There’s something about freaking out on your kids that makes you reconsider everything that you thought life with kids was supposed to be.
I mean, it’s not supposed to be this hard, is it!?
Well, alot of that depends on what you believe life with kids is all about.
As I think about everything I expected life with kids to be before I had kids, I realize just how unrealistic those expectations of myself, and my kids, really were.
And not only that, but it became clear that as long as I continued to believe these mistruths, they were keeping me from being the mom I want to be, and really enjoying life with kids.
So what are the most common beliefs that parents have, that keep them from being more present and patient, and enjoying life with kids?
Here are the 3 biggest myths about raising kids who thrive:
1. I should know what I’m doing
Of course you don’t see yourself as some expert, but as soon as you hit a bump in the road, you start to get tough on yourself and think “what am I doing wrong!?,” as if you’re supposed to know what you’re doing in the first place. But the truth is, you’re not. How to enjoy life and raise kids who thrive is something we have to learn how to do. Catching ourselves before we lose it, recognizing and supporting our kids’ emotional needs and setting boundaries that work, is something we need to learn. So instead of beating yourself up when you find yourself lost and overwhelmed, know that there is nothing wrong with you. You’re a good parent who, like others, could use a little direction and guidance.
2. I should love every minute
You don’t want to be blowing a fuse every time your child blinks or raises a complaint, but that doesn’t mean that there’s something wrong with you or your parenting, if at times, you’re just not enthralled by the task of motherhood (that’s an understatement!).
Here’s the truth, if you don’t give yourself permission to encounter whatever thoughts and feelings come up for you, it doesn’t mean they go away. Instead, they find other ways to express themselves, like when you snap at your loved ones or can’t find the motivation to do what you need to do. Instead of hanging on to this unrealistic expectation to love every minute of motherhood, it’s better to be open and honest with yourself and learn to encounter the full spectrum of your emotional experiences in life with kids. That way, instead of thinking there’s something wrong with you, you can know that you and you’re kids are okay, and with less guilt, be more present and patient.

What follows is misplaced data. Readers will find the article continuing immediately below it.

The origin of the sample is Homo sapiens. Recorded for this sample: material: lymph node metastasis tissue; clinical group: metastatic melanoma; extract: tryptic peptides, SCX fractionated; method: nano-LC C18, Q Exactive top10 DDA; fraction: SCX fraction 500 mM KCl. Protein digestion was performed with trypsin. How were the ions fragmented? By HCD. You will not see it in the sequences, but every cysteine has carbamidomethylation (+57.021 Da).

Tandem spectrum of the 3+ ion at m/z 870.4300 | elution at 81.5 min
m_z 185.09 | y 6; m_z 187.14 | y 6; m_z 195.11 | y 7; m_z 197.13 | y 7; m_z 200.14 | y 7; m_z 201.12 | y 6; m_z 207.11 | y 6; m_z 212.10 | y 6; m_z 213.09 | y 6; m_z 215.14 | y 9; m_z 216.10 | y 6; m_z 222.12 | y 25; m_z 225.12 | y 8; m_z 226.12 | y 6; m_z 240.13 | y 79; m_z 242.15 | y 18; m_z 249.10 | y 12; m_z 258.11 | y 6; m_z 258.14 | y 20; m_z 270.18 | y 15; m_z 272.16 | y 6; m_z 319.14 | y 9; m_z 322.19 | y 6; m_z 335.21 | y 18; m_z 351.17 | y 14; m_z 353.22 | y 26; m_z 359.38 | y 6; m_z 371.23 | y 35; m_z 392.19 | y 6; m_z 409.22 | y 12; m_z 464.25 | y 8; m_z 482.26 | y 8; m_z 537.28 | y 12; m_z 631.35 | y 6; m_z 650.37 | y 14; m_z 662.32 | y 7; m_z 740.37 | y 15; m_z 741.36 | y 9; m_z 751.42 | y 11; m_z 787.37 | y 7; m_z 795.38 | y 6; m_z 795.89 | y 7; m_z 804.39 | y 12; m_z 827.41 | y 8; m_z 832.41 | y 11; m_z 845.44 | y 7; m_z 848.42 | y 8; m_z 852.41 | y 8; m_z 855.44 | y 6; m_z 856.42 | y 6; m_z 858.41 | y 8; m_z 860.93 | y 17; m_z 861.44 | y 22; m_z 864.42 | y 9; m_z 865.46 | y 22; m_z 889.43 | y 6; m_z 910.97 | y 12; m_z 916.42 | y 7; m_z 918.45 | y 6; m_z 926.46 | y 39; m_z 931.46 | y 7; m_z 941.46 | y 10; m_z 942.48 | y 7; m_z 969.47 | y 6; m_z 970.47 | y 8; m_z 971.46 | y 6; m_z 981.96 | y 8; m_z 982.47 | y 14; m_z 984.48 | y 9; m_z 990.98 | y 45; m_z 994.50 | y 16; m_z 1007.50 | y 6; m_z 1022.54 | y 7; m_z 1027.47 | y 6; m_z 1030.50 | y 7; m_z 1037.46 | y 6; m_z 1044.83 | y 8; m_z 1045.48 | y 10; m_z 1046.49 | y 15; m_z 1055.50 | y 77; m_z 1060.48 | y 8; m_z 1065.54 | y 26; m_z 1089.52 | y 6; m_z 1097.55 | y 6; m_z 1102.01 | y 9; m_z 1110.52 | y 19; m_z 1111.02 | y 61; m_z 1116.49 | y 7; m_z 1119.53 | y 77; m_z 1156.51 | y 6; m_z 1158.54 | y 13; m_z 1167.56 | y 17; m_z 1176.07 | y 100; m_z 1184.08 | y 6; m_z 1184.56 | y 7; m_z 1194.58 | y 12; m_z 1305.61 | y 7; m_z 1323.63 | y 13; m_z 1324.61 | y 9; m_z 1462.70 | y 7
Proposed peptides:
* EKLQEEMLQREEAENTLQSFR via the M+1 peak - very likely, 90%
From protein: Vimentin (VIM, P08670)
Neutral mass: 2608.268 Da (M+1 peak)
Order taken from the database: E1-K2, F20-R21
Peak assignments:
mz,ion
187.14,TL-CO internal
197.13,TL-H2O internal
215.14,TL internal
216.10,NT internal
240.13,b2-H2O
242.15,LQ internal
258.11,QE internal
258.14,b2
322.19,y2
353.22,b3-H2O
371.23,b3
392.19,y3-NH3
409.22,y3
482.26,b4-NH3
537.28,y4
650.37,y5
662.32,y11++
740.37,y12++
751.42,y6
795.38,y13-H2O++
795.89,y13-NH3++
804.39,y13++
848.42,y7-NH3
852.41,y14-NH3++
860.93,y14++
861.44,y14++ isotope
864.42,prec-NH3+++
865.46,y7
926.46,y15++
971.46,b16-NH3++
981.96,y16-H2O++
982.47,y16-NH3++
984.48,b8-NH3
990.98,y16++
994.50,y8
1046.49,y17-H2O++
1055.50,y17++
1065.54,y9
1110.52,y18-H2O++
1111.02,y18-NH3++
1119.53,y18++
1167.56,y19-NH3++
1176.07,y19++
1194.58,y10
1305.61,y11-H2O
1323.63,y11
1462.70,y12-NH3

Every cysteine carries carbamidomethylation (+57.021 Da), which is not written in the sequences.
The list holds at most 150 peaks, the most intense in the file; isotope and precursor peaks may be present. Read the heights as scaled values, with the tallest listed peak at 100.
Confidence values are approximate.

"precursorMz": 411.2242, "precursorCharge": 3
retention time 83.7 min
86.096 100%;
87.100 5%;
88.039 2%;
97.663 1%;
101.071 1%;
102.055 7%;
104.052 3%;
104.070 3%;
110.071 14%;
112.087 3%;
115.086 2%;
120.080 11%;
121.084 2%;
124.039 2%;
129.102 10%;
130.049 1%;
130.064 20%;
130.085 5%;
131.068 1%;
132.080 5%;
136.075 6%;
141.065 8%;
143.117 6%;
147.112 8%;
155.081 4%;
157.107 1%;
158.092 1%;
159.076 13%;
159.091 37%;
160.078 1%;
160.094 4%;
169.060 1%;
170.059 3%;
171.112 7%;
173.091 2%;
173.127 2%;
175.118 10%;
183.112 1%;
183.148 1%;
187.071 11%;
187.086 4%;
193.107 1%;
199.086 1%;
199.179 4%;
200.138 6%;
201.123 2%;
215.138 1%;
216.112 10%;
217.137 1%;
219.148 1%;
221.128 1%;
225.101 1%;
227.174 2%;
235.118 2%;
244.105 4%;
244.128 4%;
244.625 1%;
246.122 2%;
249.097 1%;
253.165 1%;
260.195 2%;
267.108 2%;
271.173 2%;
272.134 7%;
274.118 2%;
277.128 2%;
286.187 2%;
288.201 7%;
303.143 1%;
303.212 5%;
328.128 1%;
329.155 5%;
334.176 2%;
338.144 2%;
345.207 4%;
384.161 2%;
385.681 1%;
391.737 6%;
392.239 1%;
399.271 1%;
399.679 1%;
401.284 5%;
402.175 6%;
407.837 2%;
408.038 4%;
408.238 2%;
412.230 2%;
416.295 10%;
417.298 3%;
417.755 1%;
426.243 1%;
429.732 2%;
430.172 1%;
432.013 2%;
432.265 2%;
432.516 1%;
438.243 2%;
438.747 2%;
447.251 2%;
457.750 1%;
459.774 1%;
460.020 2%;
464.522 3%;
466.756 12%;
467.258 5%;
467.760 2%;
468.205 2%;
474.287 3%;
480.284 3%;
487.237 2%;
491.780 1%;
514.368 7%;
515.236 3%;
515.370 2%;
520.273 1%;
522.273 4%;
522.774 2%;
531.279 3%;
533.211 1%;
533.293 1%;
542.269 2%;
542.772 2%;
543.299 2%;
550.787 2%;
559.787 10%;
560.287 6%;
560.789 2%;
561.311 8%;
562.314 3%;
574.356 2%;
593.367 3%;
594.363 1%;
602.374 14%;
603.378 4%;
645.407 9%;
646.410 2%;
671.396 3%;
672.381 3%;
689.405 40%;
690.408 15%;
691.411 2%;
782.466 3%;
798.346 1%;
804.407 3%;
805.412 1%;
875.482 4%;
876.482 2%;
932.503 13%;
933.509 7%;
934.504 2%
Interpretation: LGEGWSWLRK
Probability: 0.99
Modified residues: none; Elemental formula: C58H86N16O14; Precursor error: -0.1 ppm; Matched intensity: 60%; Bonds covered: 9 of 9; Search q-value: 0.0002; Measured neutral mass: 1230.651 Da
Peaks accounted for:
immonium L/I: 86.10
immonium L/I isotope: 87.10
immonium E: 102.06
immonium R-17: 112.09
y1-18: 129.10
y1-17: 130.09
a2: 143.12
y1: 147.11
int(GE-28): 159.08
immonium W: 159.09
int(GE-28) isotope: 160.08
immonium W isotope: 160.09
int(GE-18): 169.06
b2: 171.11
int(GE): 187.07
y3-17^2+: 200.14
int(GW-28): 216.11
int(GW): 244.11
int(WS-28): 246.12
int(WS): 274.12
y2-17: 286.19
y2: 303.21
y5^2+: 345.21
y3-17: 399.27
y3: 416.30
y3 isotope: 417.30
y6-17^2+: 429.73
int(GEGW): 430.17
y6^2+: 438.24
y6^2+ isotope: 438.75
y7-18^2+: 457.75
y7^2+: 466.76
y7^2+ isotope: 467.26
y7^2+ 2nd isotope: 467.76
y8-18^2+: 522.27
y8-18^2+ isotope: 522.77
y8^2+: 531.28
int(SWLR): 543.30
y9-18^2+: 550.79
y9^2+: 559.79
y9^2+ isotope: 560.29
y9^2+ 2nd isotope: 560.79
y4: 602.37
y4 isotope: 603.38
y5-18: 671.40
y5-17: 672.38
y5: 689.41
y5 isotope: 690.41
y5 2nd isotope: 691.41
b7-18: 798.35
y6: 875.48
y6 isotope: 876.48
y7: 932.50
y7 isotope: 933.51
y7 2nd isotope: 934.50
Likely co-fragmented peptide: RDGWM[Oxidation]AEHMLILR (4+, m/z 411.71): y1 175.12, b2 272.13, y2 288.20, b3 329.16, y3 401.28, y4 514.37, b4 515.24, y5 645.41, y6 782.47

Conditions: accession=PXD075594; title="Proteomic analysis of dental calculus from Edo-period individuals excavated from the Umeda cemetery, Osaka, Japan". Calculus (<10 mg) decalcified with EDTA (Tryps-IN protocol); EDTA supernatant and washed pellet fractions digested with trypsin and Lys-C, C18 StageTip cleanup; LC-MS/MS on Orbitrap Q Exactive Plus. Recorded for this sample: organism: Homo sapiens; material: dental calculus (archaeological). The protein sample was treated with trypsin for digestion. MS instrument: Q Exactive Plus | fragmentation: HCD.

3. My kids should always be happy
Okay, maybe you know that your kids can’t always be happy, but it sure would take the edge off of their complaining and tantrums! So what happens when your kids aren’t happy? That’s usually when they act up or act out and you wonder “what the heck is wrong with this kid?!” The answer: nothing. When your kids consistently act out, it’s often because they are trying to express an emotional need. The question is what thoughts and feelings does their behavior bring out in you? Even though you know that your kids won’t always be happy, the question is: How are you helping them understand, manage and regulate their emotions when they’re not?
In short, in order to achieve my goal to nurture loving and lasting relationships with my kids, relationships that will nurture their self-esteem, I have to be open and honest with myself so that I can be a patient, present parent who is able to connect with my kids authentically.
But most of all, to achieve my goal, I have to be willing to learn how to do it. How to connect with myself, connect with my kids and build loving relationships that last.
To learn more about how to develop the skills you need to stay calm when tensions run high, respond thoughtfully to your kid’s misbehavior, and enjoy building loving and lasting relationships with your kids, check out my online course: Enjoy Life with Kids: How to Stay Calm and Get Your Kids to Cooperate, so You Can Yell Less and Enjoy Your Kids More.